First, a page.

Andra Day is laughing about her past few days.
She started at the Oscars, walking the red carpet before the awards show and performing at the Governors Ball after it in Los Angeles. Later that week, she found herself in New York, performing at Radio City Music Hall with Elton John and Katy Perry at a fundraiser for Hillary Clinton’s presidential bid.
“I’m still processing it now,” she says the morning after the fundraiser, with a laugh. “You go through your entire life thinking there are things you won’t ever see or be a part of and then you witness things like the Oscar. It’s amazing. I just don’t get it, that I was a part of it.”
Such is the life of a star on the rise. But like most singers, Day’s current “overnight success” — with her dramatic, soulful single “Rise Up” and her Grammy-nominated debut “Cheers to the Fall” (Warner Bros.) — took a long time.
“I’m 31 now and all the time I was wondering, ‘How come this isn’t happening?’ or ‘When will this happen?’ I was mentally and spiritually not ready for all of this,” Day says. “I do feel more ready now.”
Day knew at the age of 16, as a student at the San Diego School of Creative and Performing Arts, that she wanted to be a singer. Her raspy, distinctive alto quickly drew attention, eventually being discovered by Stevie Wonder’s wife Kai when Day performed at a store opening. Kai Wonder introduced her to her husband, who put Day in contact with producer Adrian Gurvitz and they began working on music together.
However, what initially brought Day widespread attention were here unconventional mash-ups on YouTube, a creative outlet that she still continues to use.
“It is something that comes naturally,” says Day, who has combined The Notorious B.I.G.’s “Big Poppa” with Marvin Gaye’s “Let’s Get It On” and patched together Amy Winehouse’s “He Can Only Hold Her” and Lauryn Hill’s “Doo Wop (That Thing).” “It’s about hearing songs differently, singing different lyrics on top of a melody, putting hip-hop on top of jazz. My sister and I still do it when we get together. We’re going to do that on tour. It’s fun for me.”
That unique approach also informs her own music, which brings together elements of hip-hop, jazz and old-school soul. However, her lyrics are straight from her life.
“It’s very much an autobiography,” Day says of “Cheers to the Fall.” “I’m just thrilled that the songs have done what I wanted them to do, what they were created to do.”
Day says the reaction to her inspirational “Rise Up,” which has been used as an anthem for everyone from cancer survivors to members of the #BlackLivesMatter movement, has been surprising.
“It was about hope and perseverance for me, but it has been used by people striving for it in so many facets of life that I could not even have imagined,” Day says. “In the past year, I have met so many cancer survivors who tell me the song is inspiring, that ‘Rise Up’ is so healing, that it has helped them get through chemotherapy. That is so fulfilling.”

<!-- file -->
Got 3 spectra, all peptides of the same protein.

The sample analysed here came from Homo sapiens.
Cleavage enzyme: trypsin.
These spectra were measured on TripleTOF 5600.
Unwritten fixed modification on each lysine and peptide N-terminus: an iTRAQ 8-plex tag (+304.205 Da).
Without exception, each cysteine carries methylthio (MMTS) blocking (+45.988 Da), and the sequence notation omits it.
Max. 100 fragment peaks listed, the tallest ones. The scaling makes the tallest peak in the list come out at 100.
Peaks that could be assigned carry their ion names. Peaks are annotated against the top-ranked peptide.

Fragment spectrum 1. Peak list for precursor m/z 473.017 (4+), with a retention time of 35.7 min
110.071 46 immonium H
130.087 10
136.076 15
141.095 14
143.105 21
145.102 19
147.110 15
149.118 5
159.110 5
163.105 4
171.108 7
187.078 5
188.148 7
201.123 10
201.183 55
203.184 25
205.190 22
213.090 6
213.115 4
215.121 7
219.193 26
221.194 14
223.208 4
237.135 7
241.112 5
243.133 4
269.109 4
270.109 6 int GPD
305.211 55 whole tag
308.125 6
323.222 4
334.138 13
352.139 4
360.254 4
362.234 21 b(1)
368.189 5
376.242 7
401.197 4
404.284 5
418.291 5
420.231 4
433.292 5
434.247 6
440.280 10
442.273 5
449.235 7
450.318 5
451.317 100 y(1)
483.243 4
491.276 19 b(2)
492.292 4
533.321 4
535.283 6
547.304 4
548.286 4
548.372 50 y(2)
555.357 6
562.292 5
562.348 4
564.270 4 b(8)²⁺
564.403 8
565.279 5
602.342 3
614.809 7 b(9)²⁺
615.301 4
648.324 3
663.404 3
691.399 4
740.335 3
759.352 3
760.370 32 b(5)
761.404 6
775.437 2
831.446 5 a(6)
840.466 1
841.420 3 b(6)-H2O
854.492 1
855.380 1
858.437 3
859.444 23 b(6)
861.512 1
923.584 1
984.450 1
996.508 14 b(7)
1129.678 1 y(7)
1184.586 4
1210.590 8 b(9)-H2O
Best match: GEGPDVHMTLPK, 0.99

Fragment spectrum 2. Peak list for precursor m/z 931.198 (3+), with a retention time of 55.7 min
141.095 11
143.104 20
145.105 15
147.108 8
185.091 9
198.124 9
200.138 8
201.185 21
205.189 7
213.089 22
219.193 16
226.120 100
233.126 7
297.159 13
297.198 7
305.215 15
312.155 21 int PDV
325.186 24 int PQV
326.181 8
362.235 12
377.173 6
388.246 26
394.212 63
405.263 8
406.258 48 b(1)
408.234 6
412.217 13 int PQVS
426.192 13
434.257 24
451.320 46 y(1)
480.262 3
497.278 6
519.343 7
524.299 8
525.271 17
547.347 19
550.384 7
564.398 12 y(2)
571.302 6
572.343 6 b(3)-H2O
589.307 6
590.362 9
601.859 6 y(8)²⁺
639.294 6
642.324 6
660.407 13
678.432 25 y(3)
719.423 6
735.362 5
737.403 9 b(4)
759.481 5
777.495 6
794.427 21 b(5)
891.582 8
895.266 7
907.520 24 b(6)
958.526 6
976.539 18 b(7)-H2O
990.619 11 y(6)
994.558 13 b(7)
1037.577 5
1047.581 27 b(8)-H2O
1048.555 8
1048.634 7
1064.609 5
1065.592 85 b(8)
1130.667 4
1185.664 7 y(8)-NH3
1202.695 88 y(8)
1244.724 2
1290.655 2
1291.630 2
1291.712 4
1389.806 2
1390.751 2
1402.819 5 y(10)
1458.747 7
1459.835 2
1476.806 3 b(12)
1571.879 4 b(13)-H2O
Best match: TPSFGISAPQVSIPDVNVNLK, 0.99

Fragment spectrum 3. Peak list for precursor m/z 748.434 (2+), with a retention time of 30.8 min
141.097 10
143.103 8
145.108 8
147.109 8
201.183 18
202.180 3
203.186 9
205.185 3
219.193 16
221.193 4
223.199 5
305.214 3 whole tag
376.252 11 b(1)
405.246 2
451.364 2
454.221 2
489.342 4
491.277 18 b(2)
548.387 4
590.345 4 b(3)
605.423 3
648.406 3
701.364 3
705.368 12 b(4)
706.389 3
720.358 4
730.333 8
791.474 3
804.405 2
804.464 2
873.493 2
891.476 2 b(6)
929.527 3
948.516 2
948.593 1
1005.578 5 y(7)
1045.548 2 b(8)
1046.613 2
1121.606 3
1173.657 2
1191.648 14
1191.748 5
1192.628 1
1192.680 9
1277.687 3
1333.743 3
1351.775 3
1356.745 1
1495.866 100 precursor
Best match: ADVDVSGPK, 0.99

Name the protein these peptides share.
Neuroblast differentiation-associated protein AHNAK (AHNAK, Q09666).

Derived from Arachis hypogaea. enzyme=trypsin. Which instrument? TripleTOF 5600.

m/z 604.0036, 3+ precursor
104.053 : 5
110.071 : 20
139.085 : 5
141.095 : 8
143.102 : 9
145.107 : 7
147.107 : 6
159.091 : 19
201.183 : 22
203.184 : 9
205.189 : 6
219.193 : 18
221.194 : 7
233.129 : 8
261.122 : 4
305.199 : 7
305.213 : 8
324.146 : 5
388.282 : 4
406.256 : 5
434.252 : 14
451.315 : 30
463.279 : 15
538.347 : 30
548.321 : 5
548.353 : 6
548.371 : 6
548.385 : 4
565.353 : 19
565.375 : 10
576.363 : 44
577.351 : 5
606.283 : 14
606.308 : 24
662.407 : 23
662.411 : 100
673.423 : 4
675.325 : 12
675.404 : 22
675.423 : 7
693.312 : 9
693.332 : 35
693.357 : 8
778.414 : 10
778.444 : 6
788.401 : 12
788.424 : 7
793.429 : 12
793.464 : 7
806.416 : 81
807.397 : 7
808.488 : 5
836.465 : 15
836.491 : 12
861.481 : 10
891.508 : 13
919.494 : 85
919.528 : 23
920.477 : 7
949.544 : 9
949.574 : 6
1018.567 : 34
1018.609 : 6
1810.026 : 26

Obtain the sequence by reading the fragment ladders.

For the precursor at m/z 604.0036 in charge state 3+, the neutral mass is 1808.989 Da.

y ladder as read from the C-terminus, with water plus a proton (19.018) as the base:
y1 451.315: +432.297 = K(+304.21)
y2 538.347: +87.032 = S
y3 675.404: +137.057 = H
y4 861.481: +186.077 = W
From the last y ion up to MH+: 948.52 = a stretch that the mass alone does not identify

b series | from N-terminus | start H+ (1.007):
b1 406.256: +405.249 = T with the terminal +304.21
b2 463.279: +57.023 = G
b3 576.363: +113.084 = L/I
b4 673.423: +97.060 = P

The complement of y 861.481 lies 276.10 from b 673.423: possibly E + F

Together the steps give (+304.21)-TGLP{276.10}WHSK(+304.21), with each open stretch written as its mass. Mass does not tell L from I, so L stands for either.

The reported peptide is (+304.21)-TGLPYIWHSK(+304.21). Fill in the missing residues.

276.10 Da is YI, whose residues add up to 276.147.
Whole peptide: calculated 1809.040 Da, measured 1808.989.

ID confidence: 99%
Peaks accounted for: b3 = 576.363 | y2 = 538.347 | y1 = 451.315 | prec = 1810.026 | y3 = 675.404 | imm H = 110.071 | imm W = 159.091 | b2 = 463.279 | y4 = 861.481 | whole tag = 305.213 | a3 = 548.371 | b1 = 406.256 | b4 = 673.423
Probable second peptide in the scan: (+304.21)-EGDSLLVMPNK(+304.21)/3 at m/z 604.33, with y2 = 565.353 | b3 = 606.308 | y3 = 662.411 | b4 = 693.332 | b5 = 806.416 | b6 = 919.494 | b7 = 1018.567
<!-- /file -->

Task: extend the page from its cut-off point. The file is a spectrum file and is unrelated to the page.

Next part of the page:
But it is also Day’s delivery that makes “Rise Up” so special. When people first see Day perform, she usually wins them over — a fact that can actually be chronicled in these tech-filled days.
According to Nielsen Music, Day’s performance of “Rise Up” on the Grammys last month was the night’s biggest winner, leading to a 429 percent spike in sales of “Cheers to the Fall” the next day, the biggest jump for any Grammy-nominated album. She was also the artist who saw the second-biggest jump on streaming sites following the ceremony, with her streams jumping 82 percent overnight.
Day hopes that conversion rate will continue with her current headlining tour, which stops at Webster Hall on March 25, and her upcoming opening gigs with soul man Leon Bridges.
“I’m very excited about it,” says Day, who plans to add her version of Queen’s “I Want It All” that was used in the current Diet Coke campaign to the set list. “I keep adding more songs from the album and it’s really coming together. It’s taking the music to another level. It’s really exciting.”
Day says she learned a great deal from opening for Lenny Kravitz last year. “I looked at Lenny’s audience and it was the epitome of a crossover audience,” she says. “That’s how I wanted my show. I didn’t want to box it in or say this show caters to this type of person. … I think the tide of music is changing. We don’t have to worry about rules. We should just do what feels good.”